One Garland County resident who recently tested positive for COVID-19 wants to share her experience in hopes of spreading awareness.
The resident, who spoke on condition of anonymity, said her symptoms started on March 9, three days before the first recorded positive case in Arkansas.
"My first symptom was fatigue," she told The Sentinel-Record in a Facebook message, noting she called her husband a few times that day to tell him how exhausted she was "for no apparent reason."
"My next symptom was a slight tickle in my throat that quickly got worse in one night. I woke up and I remember telling my husband that it felt like I had glass in my throat. That was day three."
By day four, she said she began coughing which caused "a little shortness of breath." That same day, she said she called a hotline number for those experiencing symptoms of COVID-19.
"I told them my symptoms. That I had no (known) contact with an infected individual and I hadn't traveled out of the state lately. They told me I didn't qualify for the COVID-19 test and that was that. Since the first case wasn't confirmed but one day prior, I just assumed it had to be something else (and) hoped for the best," she said.
On March 17, she said she was finally allowed to test for the virus, nine days after her symptoms began and only after testing negative for RSV, influenza and strep throat.
"They called me with my results three days after getting tested," she said. "I was instructed to promptly have my husband and daughter tested that day and to call every person I had come in contact with and let them know I tested positive for COVID-19. They were to get tested if possible or wait out the 14 days since exposure.
"I was given a prescription for hydroxychloroquine and vitamin D. I received another phone call two days later from the (Arkansas Department of Health) to see how I was feeling and making sure my family and I were continuing to isolate ourselves. They informed me that we would be getting calls every other day to see how we are doing. My husband's test came back negative but we were unable to get my daughter tested so we are to monitor her temperature twice a day for fever."
She said she still doesn't have any idea of where she was exposed spending most of her time at home. While she did have numerous errands to run in the Little Rock and Benton area the week before her symptoms began, "to say that's where I got it is a reach," she said.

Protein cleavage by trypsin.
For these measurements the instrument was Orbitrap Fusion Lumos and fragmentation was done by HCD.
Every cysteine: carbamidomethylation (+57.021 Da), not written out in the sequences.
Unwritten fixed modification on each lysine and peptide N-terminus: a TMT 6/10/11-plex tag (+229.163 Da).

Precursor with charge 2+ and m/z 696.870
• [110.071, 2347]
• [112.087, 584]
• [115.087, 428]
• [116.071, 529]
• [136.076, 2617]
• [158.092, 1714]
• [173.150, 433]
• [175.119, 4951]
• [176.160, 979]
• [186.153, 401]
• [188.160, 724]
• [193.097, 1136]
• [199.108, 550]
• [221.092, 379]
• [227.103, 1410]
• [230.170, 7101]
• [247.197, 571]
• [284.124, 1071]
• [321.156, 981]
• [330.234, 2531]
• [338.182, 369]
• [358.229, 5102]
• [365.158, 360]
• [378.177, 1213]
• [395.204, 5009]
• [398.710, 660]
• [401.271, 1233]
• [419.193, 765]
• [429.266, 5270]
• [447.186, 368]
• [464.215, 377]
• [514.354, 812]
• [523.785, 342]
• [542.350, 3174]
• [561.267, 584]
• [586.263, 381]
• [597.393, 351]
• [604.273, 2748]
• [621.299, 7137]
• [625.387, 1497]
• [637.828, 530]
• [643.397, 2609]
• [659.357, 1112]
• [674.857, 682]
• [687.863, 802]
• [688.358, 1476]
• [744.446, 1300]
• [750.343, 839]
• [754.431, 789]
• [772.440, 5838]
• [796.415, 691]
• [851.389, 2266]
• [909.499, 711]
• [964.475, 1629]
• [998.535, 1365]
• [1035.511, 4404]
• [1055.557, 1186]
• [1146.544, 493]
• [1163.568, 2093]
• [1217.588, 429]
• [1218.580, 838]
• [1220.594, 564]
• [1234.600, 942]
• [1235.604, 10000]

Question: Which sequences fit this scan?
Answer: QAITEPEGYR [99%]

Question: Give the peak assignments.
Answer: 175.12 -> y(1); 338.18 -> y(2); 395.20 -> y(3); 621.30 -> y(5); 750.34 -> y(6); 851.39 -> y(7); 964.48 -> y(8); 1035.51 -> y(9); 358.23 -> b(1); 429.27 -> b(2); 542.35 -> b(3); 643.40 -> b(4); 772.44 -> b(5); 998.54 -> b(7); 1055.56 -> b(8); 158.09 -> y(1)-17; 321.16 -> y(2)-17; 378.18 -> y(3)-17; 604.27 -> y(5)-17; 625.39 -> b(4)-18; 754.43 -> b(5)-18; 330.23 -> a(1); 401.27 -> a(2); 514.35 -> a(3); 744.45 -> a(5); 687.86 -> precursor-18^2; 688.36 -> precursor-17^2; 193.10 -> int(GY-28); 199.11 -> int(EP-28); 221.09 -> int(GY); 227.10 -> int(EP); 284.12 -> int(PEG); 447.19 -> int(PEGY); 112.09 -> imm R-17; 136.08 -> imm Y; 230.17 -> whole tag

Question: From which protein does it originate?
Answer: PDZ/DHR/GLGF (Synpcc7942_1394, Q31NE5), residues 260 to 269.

When her positive test came back, she was instructed to contact anyone she recently had contact with. Those individuals, she said, self-quarantined until the 14-day window of exposure was up "or until they got a negative result."
"The handful of people who actually got to test tested negative," she said. "The CDC said that they believe that people are most contagious when you are most symptomatic. My symptoms didn't begin until March 9th, thankfully."
While she's still feeling some of her symptoms, she said she wants others not to panic, but to take the pandemic seriously.
"I'm 29 and healthy," she said. "I'm currently 15 days past my first symptom date and I'm still having a little difficulty with taking deep breaths. I still can't laugh without coughing. I was never hospitalized so I would say what I experienced on my toughest days was 'mild.' But for me, it didn't feel mild.
"So if you have underlying issues it can get really, really bad. For most of us it probably won't, but we can't be selfish. I can't imagine if I already had health issues, if my lungs were weak, if I had to watch my baby girl struggle to catch her breath, if my grandmother had to endure what I did. We just have to stay in for a little while to give those at high risk a better chance of getting through this. So, don't panic, stay home, wash your hands and try to make the best of it. That's all we can do."
Local on 03/25/2020